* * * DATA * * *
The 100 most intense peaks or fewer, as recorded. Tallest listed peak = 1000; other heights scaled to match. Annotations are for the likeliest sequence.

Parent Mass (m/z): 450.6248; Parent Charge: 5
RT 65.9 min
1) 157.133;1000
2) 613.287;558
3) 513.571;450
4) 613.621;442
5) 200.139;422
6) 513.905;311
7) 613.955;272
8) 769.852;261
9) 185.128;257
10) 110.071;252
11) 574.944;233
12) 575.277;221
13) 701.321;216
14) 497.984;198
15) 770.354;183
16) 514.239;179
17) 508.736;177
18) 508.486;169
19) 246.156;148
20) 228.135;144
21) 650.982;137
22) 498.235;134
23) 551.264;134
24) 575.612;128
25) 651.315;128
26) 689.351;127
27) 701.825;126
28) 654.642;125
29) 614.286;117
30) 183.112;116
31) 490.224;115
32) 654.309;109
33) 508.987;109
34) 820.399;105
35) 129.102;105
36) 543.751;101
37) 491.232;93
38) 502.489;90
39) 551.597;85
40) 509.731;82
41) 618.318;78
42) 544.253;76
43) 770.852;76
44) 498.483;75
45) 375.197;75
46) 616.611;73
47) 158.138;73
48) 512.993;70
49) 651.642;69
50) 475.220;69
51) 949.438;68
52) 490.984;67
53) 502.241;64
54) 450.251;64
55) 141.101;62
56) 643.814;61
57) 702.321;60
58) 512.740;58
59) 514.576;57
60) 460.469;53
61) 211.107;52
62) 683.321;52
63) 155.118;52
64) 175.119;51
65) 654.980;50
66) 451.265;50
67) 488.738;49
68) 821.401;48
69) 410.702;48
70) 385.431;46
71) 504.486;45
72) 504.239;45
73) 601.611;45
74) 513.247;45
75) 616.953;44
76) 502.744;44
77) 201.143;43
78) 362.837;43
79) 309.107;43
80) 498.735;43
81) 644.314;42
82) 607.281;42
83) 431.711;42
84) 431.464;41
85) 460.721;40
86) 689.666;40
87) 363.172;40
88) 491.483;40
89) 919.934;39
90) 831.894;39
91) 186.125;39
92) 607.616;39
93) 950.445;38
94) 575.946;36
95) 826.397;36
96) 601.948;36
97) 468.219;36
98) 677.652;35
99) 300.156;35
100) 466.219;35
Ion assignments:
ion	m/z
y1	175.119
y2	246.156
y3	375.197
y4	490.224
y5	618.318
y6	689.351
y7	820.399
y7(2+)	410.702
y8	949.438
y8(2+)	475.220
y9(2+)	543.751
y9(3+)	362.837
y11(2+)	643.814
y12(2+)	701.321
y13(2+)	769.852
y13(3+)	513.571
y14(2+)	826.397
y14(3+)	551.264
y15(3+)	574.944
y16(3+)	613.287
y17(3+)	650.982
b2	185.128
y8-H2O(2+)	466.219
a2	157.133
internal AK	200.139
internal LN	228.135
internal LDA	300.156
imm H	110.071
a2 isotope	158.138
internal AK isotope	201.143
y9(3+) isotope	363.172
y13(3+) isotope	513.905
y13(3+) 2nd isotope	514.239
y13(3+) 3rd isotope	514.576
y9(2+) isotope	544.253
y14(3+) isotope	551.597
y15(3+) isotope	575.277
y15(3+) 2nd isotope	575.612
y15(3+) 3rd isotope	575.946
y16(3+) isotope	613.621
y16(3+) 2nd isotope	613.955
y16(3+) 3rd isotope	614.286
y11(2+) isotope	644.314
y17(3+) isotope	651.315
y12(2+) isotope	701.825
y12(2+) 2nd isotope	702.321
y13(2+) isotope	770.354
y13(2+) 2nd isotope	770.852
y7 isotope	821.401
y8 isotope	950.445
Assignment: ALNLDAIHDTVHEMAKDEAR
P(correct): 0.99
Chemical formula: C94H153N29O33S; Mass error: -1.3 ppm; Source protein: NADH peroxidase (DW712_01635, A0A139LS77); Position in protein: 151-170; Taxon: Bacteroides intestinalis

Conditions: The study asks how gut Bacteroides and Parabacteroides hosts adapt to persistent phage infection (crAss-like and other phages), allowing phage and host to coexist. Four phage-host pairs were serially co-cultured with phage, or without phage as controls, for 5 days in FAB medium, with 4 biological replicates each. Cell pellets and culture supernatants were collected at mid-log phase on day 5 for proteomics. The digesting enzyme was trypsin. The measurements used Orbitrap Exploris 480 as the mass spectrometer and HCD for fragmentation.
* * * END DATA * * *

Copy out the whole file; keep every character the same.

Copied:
The 100 most intense peaks or fewer, as recorded. Tallest listed peak = 1000; other heights scaled to match. Annotations are for the likeliest sequence.

Parent Mass (m/z): 450.6248; Parent Charge: 5
RT 65.9 min
1) 157.133;1000
2) 613.287;558
3) 513.571;450
4) 613.621;442
5) 200.139;422
6) 513.905;311
7) 613.955;272
8) 769.852;261
9) 185.128;257
10) 110.071;252
11) 574.944;233
12) 575.277;221
13) 701.321;216
14) 497.984;198
15) 770.354;183
16) 514.239;179
17) 508.736;177
18) 508.486;169
19) 246.156;148
20) 228.135;144
21) 650.982;137
22) 498.235;134
23) 551.264;134
24) 575.612;128
25) 651.315;128
26) 689.351;127
27) 701.825;126
28) 654.642;125
29) 614.286;117
30) 183.112;116
31) 490.224;115
32) 654.309;109
33) 508.987;109
34) 820.399;105
35) 129.102;105
36) 543.751;101
37) 491.232;93
38) 502.489;90
39) 551.597;85
40) 509.731;82
41) 618.318;78
42) 544.253;76
43) 770.852;76
44) 498.483;75
45) 375.197;75
46) 616.611;73
47) 158.138;73
48) 512.993;70
49) 651.642;69
50) 475.220;69
51) 949.438;68
52) 490.984;67
53) 502.241;64
54) 450.251;64
55) 141.101;62
56) 643.814;61
57) 702.321;60
58) 512.740;58
59) 514.576;57
60) 460.469;53
61) 211.107;52
62) 683.321;52
63) 155.118;52
64) 175.119;51
65) 654.980;50
66) 451.265;50
67) 488.738;49
68) 821.401;48
69) 410.702;48
70) 385.431;46
71) 504.486;45
72) 504.239;45
73) 601.611;45
74) 513.247;45
75) 616.953;44
76) 502.744;44
77) 201.143;43
78) 362.837;43
79) 309.107;43
80) 498.735;43
81) 644.314;42
82) 607.281;42
83) 431.711;42
84) 431.464;41
85) 460.721;40
86) 689.666;40
87) 363.172;40
88) 491.483;40
89) 919.934;39
90) 831.894;39
91) 186.125;39
92) 607.616;39
93) 950.445;38
94) 575.946;36
95) 826.397;36
96) 601.948;36
97) 468.219;36
98) 677.652;35
99) 300.156;35
100) 466.219;35
Ion assignments:
ion	m/z
y1	175.119
y2	246.156
y3	375.197
y4	490.224
y5	618.318
y6	689.351
y7	820.399
y7(2+)	410.702
y8	949.438
y8(2+)	475.220
y9(2+)	543.751
y9(3+)	362.837
y11(2+)	643.814
y12(2+)	701.321
y13(2+)	769.852
y13(3+)	513.571
y14(2+)	826.397
y14(3+)	551.264
y15(3+)	574.944
y16(3+)	613.287
y17(3+)	650.982
b2	185.128
y8-H2O(2+)	466.219
a2	157.133
internal AK	200.139
internal LN	228.135
internal LDA	300.156
imm H	110.071
a2 isotope	158.138
internal AK isotope	201.143
y9(3+) isotope	363.172
y13(3+) isotope	513.905
y13(3+) 2nd isotope	514.239
y13(3+) 3rd isotope	514.576
y9(2+) isotope	544.253
y14(3+) isotope	551.597
y15(3+) isotope	575.277
y15(3+) 2nd isotope	575.612
y15(3+) 3rd isotope	575.946
y16(3+) isotope	613.621
y16(3+) 2nd isotope	613.955
y16(3+) 3rd isotope	614.286
y11(2+) isotope	644.314
y17(3+) isotope	651.315
y12(2+) isotope	701.825
y12(2+) 2nd isotope	702.321
y13(2+) isotope	770.354
y13(2+) 2nd isotope	770.852
y7 isotope	821.401
y8 isotope	950.445
Assignment: ALNLDAIHDTVHEMAKDEAR
P(correct): 0.99
Chemical formula: C94H153N29O33S; Mass error: -1.3 ppm; Source protein: NADH peroxidase (DW712_01635, A0A139LS77); Position in protein: 151-170; Taxon: Bacteroides intestinalis

Conditions: The study asks how gut Bacteroides and Parabacteroides hosts adapt to persistent phage infection (crAss-like and other phages), allowing phage and host to coexist. Four phage-host pairs were serially co-cultured with phage, or without phage as controls, for 5 days in FAB medium, with 4 biological replicates each. Cell pellets and culture supernatants were collected at mid-log phase on day 5 for proteomics. The digesting enzyme was trypsin. The measurements used Orbitrap Exploris 480 as the mass spectrometer and HCD for fragmentation.